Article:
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Effective Content Marketing the Beatles' Way - Wednesday, December 17, 2014

Great recognition on myriads of deeds, ideas, concept or a work of art that is posted online surely have a lot to learn from how the greatest rock band of all time, The Beatles, managed to spur undying support from millions of fans around the world with their 292 shows in a span of two years; where marketing strategies mainly depends on live performances.

Advancement in several technologies in this generation makes content marketing of products and services much easier and faster. Yet, not all does leave a lasting impression to every person, which most generational brands were able to grasp for some time. People might be able to upload and share their video on various Social Media, however, the fact that it was posted online the question still remains if it is worthy of everyone's time.

Making a video content that is highly sharable would probably lift any business ventures, leading new prospects back to the site and increasing conversion. It was like winning a virtual lottery where the prizes are the people who got 'infected' by the vi details

(Getty Images)

On December 15, 1969, John Lennon and Yoko Ono launched their global WAR IS OVER! campaign, protesting the Vietnam War.

On that day, they performed with the Plastic Ono Band at UNICEF’s “Peace for Christmas” concert in London.

Apparently, UNICEF arranged the performance without telling the performers. John and Yoko were surprised to hear the show announced in November, but they agreed to it because UNICEF’s mission was in line with their own peace campaign.

Other acts included the Young Rascals, Desmond Dekker and the Aces, Blue Mink and Black Velvet, and Emperor Rosko, but the highlight was the Plastic Ono Band – Eric Clapton, Klaus Voormann, Alan White, Billy Preston, and of course, John and Yoko – and their special guests, Keith Moon, Bobby Keyes, Jim Gordon, and George Harrison.

This marked the first time that Lennon and Harrison performed together in a scheduled concert since The Beatles‘ last show in 1966.

And even that wasn’t planned. The Plastic Ono details

Ringo Starr first learned he was receiving the Rock and Roll Hall of Fame's Award for Musical Excellence when Paul McCartney called him up about two weeks ago. "He said, 'Would you accept the award?'" Starr says. "I said, 'Sure, man.' He said he'd been talking to Dave Grohl and other people and they were stunned that I wasn't in the Rock and Roll Hall of Fame, and he needed something to do that night and he's going to give me the award." Rolling Stone spoke to the affable drummer about his reaction and why he'll still be drumming.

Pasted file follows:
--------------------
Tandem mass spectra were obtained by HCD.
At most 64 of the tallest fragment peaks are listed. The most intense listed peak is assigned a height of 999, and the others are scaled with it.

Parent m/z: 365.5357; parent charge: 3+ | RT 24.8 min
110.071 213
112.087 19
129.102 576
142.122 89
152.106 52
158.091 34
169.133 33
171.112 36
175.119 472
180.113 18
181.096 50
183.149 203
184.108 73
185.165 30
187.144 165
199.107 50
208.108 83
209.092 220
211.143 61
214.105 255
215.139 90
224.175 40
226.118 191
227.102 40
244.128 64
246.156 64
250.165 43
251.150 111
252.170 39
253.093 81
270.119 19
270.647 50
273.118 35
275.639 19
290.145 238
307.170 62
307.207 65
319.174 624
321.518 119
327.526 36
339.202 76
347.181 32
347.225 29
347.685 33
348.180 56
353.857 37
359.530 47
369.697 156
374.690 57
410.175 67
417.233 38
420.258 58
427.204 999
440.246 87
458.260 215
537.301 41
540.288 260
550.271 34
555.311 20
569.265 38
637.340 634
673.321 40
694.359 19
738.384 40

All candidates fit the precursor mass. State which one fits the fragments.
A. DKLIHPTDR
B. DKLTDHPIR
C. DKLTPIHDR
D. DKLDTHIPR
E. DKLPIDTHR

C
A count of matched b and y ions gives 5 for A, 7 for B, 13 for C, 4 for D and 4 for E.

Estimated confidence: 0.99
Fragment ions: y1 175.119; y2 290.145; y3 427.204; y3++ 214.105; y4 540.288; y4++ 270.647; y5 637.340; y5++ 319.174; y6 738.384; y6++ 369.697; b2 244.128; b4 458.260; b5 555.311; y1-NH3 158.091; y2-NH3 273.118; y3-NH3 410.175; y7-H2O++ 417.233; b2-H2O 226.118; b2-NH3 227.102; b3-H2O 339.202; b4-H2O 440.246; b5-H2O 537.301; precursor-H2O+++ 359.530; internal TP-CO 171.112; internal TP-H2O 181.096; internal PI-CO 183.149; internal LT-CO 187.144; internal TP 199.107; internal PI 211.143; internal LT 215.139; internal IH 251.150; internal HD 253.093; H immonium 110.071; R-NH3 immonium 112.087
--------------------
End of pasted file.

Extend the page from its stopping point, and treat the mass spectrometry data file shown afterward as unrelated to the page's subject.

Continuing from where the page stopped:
Congratulations on the big news.
Yeah, the big news! My goodness! I'm so excited.

What was your first reaction?
I think it's good. I didn't know that George and John were in it. I'm not keeping up with it all the time. We'll have a very nice evening and it'll be my pleasure to receive the award.

So this isn't something you thought about much?
No. I didn't think about it much or expect it. This year has been quite bu details

Two famous meetings that The King of Rock and Roll had, first with The Beatles, and later with President Richard Nixon, are featured in the new London exhibit, "Elvis at the O2, The Exhibition of His Life," which opened on Friday.

In August 1965, The Beatles finally got to meet their idol, Elvis Presley, at his home in Los Angeles. It's no secret that Elvis was a huge influence on The Beatles to play rock and roll starting in their teenage years. "Nothing affected me until I heard Elvis. Without Elvis, there would be no Beatles," John Lennon said.

During the meeting, Elvis pulled out a white Fender bass guitar to play, much to Paul McCartney's delight. Meanwhile, Ringo Starr took up a game of pool with members of Elvis' entourage at Elvis' pool table, now referred to as the world's most valuable pool table.

Paul McCartney also recalls playing pool at Elvis' house: "We played a bit of pool with a few of his motorcycle mates."

This famous pool table, just transferred from the popu details

Flying solo? Bundled up in her camel coat, Nancy walked ahead of Paul while he was escorted through

They may have caught the same flight but Sir Paul McCartney, 72, and his 53-year-old wife Nancy were strides apart when they touched down at JFK International Airport, New York on Sunday.

After a long haul flight in from London, the married duo walked separately as they were escorted through arrivals, former Beatles singer Paul keeping a low profile a few paces behind in tinted shades.